Animal Encounters

About This Project

Animal encounters across six centuries of art – an exhibition featuring animals from our collection and with a corresponding schools programme.

Throughout history, artists have created drawings and paintings of animals reflecting their personal relationships, because animals have always been important to human life. Stone Age people decorated their caves with images of the animals they hunted for food. The ancient Egyptians depicted many of their gods with heads of animals.

In recent centuries the images have been more complex, illustrating the extraordinary nature of exotic creatures, the struggles between man and beast, the ‘wildness’ of nature or the individual beauty of an animal.

We tend to categorise animals as ‘wild’, ‘farm’ or ‘domestic’. Why do we do this and can the categories be broken down? This exhibition invites visitors to examine how humans interact with and respond to the animal kingdom.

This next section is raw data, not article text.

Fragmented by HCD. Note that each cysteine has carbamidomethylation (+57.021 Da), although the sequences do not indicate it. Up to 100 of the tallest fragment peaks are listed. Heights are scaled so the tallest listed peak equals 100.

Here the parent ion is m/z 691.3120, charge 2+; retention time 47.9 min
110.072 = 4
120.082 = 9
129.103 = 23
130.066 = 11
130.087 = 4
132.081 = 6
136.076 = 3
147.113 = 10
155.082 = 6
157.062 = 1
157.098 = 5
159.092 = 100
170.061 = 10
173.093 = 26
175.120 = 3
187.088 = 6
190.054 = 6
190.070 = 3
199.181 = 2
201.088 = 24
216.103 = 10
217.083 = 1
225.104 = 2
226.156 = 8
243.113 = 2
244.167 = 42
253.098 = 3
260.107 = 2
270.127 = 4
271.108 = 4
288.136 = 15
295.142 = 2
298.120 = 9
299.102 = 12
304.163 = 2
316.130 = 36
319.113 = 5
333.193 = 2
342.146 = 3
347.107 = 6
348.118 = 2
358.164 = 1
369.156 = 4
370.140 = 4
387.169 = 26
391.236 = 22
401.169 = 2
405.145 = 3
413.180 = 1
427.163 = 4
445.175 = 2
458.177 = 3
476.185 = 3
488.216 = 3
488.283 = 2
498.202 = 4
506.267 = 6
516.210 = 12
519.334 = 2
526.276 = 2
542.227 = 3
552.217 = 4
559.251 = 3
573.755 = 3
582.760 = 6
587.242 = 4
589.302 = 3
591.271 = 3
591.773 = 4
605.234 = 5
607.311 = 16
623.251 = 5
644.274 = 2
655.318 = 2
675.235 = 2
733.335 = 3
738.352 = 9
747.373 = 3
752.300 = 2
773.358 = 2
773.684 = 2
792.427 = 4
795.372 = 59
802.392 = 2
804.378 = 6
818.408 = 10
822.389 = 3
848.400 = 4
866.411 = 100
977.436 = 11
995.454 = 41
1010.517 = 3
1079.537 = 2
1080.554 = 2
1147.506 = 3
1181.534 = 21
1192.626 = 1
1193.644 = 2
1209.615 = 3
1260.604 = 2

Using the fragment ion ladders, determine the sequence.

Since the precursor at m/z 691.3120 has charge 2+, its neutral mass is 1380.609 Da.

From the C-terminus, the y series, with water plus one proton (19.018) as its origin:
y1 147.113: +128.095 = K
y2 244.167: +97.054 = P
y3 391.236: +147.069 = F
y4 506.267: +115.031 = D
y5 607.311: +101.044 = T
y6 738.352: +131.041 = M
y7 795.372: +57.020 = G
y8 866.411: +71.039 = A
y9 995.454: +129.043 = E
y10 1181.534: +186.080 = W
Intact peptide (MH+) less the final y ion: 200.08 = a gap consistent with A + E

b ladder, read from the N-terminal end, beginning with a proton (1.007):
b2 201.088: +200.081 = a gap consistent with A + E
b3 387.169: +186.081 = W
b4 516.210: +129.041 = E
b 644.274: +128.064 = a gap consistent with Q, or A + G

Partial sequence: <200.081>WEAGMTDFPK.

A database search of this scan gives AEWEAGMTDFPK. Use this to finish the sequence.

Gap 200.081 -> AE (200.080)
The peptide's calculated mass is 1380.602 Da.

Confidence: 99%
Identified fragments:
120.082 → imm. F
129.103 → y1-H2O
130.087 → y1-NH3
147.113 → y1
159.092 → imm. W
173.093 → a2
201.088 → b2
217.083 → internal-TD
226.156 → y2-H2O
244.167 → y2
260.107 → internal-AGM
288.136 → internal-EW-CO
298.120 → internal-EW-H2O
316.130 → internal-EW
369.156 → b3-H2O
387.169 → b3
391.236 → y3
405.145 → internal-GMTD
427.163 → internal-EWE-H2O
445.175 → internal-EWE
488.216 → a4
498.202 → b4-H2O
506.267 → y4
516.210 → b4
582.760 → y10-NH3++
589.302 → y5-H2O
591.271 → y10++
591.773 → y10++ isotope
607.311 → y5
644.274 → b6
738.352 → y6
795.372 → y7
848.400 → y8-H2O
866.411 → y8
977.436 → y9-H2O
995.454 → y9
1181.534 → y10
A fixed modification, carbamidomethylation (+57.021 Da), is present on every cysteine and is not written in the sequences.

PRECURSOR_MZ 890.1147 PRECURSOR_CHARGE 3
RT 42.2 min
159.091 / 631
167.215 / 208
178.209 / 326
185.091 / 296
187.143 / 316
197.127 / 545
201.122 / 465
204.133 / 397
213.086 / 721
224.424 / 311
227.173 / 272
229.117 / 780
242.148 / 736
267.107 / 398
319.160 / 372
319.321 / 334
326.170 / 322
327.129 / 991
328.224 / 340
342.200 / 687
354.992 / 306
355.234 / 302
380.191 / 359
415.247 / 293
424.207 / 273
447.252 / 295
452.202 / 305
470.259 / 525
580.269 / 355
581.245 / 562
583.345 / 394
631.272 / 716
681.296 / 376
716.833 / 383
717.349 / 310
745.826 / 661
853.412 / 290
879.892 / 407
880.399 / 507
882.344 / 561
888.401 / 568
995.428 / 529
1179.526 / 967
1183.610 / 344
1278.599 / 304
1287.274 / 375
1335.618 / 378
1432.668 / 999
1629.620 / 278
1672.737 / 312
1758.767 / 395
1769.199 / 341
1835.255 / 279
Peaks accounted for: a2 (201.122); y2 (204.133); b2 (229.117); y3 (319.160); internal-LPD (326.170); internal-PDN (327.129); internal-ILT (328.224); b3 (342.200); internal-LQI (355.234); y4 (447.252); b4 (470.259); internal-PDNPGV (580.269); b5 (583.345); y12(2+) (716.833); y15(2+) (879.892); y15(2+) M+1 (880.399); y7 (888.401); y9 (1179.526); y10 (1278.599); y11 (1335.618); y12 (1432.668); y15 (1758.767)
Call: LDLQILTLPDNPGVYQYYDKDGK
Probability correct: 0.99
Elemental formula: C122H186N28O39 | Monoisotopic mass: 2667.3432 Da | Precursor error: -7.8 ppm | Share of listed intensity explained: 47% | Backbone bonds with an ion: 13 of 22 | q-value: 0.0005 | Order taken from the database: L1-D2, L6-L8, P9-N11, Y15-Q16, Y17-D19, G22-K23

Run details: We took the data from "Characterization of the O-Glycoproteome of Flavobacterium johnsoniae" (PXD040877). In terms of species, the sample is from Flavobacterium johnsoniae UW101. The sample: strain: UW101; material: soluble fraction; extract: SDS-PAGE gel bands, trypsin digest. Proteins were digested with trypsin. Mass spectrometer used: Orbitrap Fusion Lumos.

Animal Encounters brings together paintings, drawings, prints and objects from across the museum collection depicting animals in a wide range of settings. The selection may change from time to time, especially to include work by living local artists contributing to the theme.

The exhibition will run until 1st September 2019 in Gallery Four.

The exhibition is also a catalyst for our learning programme at the Williamson with schools, pre-schoolers and families. The art-work and artefacts selected provide comment on animal encounters on domestic, natural and manipulated settings.  More information on this learning programme can be found on our Schools pages.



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